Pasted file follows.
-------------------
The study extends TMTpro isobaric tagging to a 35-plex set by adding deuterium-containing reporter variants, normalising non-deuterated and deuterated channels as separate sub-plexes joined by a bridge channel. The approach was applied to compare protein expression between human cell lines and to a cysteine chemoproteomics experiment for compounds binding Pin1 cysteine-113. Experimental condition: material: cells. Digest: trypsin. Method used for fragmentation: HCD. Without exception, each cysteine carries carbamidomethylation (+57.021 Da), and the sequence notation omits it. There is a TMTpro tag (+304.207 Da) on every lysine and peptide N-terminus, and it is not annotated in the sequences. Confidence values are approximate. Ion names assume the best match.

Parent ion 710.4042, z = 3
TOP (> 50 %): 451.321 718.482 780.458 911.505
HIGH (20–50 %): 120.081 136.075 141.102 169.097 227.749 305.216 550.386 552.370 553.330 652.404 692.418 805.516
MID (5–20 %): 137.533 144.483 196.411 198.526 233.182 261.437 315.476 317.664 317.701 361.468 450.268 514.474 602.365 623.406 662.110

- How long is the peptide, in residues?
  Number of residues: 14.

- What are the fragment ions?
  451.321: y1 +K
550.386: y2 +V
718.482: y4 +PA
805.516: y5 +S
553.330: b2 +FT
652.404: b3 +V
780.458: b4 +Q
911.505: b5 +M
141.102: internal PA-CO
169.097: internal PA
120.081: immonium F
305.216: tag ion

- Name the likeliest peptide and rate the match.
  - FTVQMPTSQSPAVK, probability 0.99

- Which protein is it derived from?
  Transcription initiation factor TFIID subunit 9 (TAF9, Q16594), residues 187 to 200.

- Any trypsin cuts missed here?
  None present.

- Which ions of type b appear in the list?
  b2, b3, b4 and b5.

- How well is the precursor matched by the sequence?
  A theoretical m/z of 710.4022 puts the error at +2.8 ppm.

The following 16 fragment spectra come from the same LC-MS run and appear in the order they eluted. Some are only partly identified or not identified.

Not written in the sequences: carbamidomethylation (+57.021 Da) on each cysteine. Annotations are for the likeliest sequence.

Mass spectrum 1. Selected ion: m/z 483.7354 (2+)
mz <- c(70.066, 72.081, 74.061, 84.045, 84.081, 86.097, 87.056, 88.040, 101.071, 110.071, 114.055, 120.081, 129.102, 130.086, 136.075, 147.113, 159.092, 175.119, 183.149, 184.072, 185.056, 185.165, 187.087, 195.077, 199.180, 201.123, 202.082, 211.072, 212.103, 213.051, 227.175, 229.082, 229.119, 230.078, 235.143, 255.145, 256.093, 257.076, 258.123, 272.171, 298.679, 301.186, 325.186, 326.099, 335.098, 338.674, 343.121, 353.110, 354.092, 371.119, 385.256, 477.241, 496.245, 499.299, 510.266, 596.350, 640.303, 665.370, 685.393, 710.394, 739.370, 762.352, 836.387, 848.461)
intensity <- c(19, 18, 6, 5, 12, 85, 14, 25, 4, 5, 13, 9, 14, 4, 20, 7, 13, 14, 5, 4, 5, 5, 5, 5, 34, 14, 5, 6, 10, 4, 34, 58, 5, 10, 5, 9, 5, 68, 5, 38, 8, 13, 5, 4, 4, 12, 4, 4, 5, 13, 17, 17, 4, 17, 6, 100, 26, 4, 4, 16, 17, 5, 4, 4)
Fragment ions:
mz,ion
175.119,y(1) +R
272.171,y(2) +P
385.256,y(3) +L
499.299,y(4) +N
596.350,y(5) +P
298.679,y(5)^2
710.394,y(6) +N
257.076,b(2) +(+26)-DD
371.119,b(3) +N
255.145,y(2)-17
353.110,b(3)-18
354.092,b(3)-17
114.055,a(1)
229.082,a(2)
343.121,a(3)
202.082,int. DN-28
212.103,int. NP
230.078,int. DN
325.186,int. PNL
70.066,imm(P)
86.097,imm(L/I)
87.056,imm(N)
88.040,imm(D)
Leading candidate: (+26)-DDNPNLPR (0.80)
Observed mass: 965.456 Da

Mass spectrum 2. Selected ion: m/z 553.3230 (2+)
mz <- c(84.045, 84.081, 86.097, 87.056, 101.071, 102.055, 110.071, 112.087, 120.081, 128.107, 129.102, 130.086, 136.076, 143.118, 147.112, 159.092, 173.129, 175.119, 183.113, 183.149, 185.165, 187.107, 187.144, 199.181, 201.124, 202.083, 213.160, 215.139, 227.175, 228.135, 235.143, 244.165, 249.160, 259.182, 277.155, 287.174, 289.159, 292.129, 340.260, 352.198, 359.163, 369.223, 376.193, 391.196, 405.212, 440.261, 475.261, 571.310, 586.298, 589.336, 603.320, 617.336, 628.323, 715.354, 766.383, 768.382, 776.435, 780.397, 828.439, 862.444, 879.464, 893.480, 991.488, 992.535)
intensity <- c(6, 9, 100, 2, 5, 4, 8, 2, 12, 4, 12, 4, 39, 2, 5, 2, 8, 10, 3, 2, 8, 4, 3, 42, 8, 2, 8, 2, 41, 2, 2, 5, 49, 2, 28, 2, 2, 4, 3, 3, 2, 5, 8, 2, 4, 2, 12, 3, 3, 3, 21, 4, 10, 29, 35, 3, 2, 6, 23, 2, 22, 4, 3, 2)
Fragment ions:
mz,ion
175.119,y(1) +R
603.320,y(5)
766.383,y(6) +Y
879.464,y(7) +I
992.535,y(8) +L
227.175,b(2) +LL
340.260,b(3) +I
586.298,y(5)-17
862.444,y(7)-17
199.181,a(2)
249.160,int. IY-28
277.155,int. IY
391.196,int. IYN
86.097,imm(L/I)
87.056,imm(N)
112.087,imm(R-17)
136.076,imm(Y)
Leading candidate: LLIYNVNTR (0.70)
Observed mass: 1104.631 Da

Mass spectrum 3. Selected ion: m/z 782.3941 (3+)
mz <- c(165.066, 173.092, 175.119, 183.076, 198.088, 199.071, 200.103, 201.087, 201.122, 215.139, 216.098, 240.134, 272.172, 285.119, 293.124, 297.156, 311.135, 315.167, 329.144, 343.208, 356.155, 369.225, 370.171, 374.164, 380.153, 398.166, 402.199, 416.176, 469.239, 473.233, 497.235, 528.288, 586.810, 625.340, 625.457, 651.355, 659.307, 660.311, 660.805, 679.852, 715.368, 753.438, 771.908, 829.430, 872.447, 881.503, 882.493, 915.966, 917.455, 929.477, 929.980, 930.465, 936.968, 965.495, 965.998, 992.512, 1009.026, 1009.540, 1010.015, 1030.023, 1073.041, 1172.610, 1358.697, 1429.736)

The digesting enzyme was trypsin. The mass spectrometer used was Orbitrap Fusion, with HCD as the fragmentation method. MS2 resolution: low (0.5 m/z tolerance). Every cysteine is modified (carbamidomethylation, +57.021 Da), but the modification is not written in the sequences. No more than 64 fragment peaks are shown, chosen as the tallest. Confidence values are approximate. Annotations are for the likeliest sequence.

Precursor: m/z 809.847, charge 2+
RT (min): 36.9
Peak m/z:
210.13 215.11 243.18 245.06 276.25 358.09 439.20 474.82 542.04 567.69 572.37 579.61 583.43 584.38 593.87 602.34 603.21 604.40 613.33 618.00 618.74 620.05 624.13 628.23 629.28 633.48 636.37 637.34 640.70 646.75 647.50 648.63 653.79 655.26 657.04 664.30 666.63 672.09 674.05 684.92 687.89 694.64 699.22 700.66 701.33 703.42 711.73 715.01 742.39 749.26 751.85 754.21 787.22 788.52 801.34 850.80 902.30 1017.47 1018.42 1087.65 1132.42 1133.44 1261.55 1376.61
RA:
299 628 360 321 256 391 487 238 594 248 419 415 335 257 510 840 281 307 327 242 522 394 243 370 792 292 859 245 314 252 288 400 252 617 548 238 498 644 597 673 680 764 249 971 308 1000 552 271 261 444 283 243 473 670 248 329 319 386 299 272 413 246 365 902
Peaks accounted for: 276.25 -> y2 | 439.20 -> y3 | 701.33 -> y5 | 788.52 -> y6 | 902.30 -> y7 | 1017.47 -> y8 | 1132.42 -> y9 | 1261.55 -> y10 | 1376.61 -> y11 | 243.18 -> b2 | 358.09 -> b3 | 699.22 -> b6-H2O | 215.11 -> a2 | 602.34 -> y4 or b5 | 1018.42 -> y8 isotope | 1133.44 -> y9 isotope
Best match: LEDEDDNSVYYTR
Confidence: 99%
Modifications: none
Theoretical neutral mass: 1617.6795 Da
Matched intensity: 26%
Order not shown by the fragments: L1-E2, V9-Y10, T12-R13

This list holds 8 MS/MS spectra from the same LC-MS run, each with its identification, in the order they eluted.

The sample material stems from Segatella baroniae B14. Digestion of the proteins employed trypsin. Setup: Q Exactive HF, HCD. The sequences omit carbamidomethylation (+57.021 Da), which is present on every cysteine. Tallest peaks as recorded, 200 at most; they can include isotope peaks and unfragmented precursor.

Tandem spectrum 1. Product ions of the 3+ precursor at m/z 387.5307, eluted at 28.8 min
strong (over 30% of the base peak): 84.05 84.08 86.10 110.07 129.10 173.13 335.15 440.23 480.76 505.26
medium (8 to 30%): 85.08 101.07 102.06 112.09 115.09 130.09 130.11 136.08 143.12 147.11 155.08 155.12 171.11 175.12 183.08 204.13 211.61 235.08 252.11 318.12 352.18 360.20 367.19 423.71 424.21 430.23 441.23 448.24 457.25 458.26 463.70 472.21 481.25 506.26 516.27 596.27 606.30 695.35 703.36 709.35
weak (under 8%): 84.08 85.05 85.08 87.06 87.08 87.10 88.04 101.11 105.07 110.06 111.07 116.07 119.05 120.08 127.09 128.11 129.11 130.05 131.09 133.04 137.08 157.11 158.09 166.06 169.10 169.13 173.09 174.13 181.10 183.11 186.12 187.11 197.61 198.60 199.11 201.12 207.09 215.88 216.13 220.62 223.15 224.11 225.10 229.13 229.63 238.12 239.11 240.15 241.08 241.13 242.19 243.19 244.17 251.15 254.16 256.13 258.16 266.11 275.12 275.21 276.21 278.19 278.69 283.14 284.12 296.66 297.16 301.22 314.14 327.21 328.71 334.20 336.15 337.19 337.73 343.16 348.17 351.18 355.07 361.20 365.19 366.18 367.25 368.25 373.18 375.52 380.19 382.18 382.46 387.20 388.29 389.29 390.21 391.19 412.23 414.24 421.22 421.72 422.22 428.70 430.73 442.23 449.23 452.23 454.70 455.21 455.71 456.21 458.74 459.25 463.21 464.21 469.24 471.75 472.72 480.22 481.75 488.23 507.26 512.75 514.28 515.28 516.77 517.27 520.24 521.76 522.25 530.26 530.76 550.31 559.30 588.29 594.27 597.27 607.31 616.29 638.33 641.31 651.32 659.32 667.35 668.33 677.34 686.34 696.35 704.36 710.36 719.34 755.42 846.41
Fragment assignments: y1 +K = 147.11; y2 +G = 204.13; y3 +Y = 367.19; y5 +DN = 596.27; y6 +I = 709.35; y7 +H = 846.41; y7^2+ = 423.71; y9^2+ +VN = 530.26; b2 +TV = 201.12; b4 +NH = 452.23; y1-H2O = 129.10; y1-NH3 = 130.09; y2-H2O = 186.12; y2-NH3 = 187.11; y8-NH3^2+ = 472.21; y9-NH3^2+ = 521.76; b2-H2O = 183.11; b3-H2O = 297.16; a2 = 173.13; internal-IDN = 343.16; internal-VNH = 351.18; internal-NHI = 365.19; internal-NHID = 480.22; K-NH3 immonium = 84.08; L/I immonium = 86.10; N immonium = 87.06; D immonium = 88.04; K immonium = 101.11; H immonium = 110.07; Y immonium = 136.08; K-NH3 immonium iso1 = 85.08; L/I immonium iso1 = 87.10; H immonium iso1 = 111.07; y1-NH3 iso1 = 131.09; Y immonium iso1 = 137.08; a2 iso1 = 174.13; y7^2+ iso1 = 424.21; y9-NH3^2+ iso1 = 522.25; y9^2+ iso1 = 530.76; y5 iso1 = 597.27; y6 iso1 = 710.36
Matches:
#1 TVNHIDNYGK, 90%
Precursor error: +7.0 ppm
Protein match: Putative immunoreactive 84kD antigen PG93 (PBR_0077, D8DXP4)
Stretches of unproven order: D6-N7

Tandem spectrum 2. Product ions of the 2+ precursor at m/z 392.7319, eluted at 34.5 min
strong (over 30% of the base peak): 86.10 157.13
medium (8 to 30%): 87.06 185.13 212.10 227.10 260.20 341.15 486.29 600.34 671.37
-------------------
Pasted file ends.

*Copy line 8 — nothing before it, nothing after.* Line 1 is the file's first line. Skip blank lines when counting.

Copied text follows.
- What are the fragment ions?